Successful Defense of Class Certification

An international leasing company that bought and sold telephone equipment and public access services developed by a telecommunications company, under the moniker “Power of $Zero” program (POZ). When the telecomm company went bankrupt and stopped providing public access services, many of the businesses stopped making their lease payments, claiming that the bundled nature of the program was misrepresented to them in their contracts with the program vendor and through oral representations from the independent sales agents.  Dilworth was retained to defend the leasing company.

Dilworth attorneys engaged in extensive discovery to establish that the facts in each claim varied in several key respects, successfully demonstrating that the claims needed to be addressed on a case-by-case basis. The Court agreed with this position, and also found that plaintiffs had failed to meet their burden of showing that they could adequately represent class members, and failed to establish that a class action was the best method for resolving the disputes. The Court finally noted that “there was absolutely no evidence of wrongdoing”, ultimately saving the client from a claim exceeding $37,000,000.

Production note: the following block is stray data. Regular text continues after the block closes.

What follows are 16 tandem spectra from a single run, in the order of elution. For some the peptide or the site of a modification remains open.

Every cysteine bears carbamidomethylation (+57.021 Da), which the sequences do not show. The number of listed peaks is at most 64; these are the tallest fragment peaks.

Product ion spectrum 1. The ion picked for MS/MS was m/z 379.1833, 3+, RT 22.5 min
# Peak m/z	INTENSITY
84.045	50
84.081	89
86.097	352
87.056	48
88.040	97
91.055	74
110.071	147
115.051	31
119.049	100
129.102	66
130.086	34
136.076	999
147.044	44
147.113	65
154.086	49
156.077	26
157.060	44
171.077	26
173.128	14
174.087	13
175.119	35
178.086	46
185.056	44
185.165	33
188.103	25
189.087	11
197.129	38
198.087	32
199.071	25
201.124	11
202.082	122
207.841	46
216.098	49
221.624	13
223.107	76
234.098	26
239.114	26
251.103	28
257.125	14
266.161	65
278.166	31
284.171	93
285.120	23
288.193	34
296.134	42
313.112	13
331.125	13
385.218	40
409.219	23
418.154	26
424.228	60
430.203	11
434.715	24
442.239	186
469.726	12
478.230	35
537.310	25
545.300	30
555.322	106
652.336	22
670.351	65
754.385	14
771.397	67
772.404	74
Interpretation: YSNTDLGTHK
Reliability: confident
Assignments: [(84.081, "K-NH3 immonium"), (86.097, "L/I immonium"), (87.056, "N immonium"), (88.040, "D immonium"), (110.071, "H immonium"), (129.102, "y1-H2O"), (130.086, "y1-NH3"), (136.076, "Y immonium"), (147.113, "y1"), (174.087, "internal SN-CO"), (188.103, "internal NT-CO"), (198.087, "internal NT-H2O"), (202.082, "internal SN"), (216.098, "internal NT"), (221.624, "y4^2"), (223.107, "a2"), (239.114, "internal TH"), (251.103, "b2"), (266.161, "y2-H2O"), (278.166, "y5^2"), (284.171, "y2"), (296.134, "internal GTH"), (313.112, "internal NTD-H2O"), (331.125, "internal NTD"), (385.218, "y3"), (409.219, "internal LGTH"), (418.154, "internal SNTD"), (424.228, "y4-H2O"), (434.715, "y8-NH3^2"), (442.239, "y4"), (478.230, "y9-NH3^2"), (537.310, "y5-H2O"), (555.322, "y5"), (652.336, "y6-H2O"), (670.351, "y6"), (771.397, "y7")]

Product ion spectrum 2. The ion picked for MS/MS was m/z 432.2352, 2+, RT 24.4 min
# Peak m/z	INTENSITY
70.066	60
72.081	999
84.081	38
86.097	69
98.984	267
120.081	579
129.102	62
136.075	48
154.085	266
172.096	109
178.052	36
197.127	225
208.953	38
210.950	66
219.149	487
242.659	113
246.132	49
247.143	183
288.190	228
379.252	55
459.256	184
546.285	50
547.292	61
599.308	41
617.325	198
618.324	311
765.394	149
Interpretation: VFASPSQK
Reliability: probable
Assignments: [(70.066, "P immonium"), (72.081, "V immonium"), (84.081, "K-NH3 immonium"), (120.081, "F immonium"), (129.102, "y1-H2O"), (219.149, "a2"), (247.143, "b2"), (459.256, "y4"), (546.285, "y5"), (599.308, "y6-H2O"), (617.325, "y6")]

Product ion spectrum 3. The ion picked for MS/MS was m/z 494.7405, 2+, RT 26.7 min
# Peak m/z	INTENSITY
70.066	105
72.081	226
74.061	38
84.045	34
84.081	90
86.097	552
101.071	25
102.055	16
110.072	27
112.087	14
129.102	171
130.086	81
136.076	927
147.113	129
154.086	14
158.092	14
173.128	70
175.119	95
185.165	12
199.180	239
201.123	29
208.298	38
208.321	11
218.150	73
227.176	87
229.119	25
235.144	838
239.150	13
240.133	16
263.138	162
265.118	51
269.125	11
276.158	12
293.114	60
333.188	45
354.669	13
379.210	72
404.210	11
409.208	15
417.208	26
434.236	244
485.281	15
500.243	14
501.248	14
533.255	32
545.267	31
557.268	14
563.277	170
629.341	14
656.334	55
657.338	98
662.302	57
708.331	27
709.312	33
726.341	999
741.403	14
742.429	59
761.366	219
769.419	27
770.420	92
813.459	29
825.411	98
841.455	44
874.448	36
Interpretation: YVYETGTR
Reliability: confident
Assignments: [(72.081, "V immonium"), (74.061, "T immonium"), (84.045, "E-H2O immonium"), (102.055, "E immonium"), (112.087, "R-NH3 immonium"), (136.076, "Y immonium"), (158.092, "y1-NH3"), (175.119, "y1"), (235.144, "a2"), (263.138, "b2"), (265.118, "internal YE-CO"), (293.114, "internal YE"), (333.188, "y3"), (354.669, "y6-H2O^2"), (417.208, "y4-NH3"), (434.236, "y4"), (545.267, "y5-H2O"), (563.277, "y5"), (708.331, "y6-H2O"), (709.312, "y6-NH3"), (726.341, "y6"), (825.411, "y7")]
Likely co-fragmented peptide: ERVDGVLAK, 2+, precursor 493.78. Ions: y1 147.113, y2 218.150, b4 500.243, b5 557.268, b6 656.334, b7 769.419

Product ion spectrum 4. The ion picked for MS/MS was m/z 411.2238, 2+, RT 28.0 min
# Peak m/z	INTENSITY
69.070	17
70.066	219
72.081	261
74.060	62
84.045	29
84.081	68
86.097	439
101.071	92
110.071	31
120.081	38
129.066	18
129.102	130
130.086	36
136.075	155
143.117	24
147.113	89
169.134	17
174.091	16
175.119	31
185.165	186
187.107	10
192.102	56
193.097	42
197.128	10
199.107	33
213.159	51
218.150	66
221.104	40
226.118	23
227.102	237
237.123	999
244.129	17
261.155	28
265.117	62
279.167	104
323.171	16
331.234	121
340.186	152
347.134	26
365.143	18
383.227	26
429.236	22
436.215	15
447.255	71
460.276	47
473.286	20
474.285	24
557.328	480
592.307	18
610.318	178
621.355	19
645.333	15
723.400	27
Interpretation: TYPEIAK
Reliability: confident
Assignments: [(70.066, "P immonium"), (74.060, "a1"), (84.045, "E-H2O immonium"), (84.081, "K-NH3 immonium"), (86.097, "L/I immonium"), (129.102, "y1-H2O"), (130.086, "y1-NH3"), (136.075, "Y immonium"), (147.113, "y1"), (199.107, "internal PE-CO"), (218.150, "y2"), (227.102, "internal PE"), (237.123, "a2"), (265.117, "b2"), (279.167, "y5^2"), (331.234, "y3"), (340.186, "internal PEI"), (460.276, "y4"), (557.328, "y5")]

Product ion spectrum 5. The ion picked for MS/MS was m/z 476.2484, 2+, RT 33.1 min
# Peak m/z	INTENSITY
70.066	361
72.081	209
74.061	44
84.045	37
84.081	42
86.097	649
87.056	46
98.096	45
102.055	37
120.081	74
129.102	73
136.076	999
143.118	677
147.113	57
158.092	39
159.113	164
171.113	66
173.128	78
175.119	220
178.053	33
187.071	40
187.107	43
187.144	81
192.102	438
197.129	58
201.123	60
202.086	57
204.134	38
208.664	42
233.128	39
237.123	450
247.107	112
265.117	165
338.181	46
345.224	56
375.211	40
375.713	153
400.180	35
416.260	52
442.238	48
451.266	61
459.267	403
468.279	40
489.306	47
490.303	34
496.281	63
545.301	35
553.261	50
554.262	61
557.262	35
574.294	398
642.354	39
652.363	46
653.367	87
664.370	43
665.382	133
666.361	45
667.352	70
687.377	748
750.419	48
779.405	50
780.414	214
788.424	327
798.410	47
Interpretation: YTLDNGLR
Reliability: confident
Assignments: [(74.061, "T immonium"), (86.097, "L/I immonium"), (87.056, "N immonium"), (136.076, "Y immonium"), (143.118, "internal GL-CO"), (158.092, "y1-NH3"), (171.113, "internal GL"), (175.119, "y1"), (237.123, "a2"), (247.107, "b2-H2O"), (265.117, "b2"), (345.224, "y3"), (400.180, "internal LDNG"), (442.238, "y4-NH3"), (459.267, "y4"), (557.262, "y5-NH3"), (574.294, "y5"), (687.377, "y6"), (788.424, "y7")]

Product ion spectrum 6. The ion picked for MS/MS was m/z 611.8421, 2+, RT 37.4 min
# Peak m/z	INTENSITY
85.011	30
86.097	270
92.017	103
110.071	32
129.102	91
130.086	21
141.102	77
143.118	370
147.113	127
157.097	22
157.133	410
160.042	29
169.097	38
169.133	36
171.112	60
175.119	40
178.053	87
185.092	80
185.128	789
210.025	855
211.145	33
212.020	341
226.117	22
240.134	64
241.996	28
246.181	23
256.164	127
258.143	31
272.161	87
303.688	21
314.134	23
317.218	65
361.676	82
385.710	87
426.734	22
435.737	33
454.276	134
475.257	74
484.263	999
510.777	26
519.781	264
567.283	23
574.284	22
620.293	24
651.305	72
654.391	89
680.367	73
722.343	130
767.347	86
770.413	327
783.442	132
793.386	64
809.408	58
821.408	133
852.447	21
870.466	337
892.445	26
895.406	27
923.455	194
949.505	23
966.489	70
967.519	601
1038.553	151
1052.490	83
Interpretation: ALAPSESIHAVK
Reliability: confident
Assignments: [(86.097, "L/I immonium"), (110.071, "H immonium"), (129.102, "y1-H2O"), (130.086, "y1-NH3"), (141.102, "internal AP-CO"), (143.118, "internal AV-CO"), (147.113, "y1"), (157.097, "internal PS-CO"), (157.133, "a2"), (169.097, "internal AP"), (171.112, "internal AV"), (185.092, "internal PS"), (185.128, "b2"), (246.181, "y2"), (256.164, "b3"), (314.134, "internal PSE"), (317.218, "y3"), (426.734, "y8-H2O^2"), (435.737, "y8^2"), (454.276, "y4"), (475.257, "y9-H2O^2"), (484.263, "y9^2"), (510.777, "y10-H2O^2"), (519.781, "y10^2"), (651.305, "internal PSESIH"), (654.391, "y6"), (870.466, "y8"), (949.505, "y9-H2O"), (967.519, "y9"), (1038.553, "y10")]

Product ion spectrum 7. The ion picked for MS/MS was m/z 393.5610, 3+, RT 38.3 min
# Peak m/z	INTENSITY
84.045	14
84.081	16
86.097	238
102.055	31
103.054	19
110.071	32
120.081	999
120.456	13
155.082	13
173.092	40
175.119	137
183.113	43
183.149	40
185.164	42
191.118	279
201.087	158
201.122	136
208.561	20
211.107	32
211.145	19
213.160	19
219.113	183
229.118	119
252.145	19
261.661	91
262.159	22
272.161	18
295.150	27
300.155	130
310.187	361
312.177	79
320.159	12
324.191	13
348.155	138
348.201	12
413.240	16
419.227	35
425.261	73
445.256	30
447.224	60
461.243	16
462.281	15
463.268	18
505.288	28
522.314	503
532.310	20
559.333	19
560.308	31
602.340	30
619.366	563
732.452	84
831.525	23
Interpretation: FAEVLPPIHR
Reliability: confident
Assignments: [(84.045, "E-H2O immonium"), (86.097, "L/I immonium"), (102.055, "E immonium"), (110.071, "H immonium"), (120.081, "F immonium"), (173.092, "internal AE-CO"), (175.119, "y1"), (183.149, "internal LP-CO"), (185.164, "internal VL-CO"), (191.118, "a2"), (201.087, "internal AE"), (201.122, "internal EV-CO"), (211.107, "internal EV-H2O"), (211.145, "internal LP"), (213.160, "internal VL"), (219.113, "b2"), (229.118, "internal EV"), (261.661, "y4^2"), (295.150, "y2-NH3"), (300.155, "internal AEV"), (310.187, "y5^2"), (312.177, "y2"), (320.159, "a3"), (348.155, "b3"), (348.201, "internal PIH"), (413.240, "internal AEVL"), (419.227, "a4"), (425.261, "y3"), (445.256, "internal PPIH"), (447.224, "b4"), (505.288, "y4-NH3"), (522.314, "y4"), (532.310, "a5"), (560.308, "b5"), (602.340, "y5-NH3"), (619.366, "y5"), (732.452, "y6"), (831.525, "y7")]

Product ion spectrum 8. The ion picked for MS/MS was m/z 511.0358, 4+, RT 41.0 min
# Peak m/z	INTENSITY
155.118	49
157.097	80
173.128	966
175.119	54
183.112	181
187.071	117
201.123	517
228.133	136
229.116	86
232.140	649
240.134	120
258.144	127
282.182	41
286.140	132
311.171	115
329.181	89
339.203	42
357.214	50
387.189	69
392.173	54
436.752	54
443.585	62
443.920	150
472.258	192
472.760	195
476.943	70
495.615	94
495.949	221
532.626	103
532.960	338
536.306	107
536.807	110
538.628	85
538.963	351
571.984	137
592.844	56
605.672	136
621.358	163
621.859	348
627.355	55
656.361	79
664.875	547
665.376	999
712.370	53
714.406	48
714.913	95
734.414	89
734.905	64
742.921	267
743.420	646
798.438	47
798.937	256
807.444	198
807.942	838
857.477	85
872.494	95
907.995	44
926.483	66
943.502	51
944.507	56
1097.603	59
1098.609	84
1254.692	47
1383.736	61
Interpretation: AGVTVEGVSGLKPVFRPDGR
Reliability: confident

This decision will be a powerful tool for financial services companies to argue against class certification in cases arising out of programmatic failure. The decision establishes that individual negotiations between program vendors, sales agents, and lessees likely preclude class treatment of claims or counterclaims based upon the allegation that lessees were fraudulently persuaded to enter their lease agreements.